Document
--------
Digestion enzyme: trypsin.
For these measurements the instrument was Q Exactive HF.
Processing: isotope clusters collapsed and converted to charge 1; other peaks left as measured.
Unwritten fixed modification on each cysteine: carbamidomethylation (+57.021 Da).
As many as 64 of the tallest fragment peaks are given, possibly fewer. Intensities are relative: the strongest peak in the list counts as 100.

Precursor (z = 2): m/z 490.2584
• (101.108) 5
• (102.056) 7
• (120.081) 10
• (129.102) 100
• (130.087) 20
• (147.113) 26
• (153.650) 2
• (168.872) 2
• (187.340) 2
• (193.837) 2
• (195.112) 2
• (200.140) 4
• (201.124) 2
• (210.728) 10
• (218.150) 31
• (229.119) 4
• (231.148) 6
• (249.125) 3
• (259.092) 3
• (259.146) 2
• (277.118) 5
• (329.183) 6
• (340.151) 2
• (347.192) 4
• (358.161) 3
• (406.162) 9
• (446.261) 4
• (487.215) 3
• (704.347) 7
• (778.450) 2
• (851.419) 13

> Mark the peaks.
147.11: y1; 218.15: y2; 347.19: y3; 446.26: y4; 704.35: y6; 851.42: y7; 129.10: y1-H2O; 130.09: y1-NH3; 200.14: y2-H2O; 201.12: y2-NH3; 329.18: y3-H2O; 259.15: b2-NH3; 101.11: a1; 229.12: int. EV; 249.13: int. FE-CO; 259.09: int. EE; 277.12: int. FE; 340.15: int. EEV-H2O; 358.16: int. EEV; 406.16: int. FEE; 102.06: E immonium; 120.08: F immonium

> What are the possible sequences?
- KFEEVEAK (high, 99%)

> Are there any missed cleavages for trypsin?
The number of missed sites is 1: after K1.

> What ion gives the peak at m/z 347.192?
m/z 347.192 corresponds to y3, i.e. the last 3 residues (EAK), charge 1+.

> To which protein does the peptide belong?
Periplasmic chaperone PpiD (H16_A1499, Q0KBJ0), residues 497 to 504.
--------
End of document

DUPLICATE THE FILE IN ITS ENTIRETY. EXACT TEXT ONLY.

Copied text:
Digestion enzyme: trypsin.
For these measurements the instrument was Q Exactive HF.
Processing: isotope clusters collapsed and converted to charge 1; other peaks left as measured.
Unwritten fixed modification on each cysteine: carbamidomethylation (+57.021 Da).
As many as 64 of the tallest fragment peaks are given, possibly fewer. Intensities are relative: the strongest peak in the list counts as 100.

Precursor (z = 2): m/z 490.2584
• (101.108) 5
• (102.056) 7
• (120.081) 10
• (129.102) 100
• (130.087) 20
• (147.113) 26
• (153.650) 2
• (168.872) 2
• (187.340) 2
• (193.837) 2
• (195.112) 2
• (200.140) 4
• (201.124) 2
• (210.728) 10
• (218.150) 31
• (229.119) 4
• (231.148) 6
• (249.125) 3
• (259.092) 3
• (259.146) 2
• (277.118) 5
• (329.183) 6
• (340.151) 2
• (347.192) 4
• (358.161) 3
• (406.162) 9
• (446.261) 4
• (487.215) 3
• (704.347) 7
• (778.450) 2
• (851.419) 13

> Mark the peaks.
147.11: y1; 218.15: y2; 347.19: y3; 446.26: y4; 704.35: y6; 851.42: y7; 129.10: y1-H2O; 130.09: y1-NH3; 200.14: y2-H2O; 201.12: y2-NH3; 329.18: y3-H2O; 259.15: b2-NH3; 101.11: a1; 229.12: int. EV; 249.13: int. FE-CO; 259.09: int. EE; 277.12: int. FE; 340.15: int. EEV-H2O; 358.16: int. EEV; 406.16: int. FEE; 102.06: E immonium; 120.08: F immonium

> What are the possible sequences?
- KFEEVEAK (high, 99%)

> Are there any missed cleavages for trypsin?
The number of missed sites is 1: after K1.

> What ion gives the peak at m/z 347.192?
m/z 347.192 corresponds to y3, i.e. the last 3 residues (EAK), charge 1+.

> To which protein does the peptide belong?
Periplasmic chaperone PpiD (H16_A1499, Q0KBJ0), residues 497 to 504.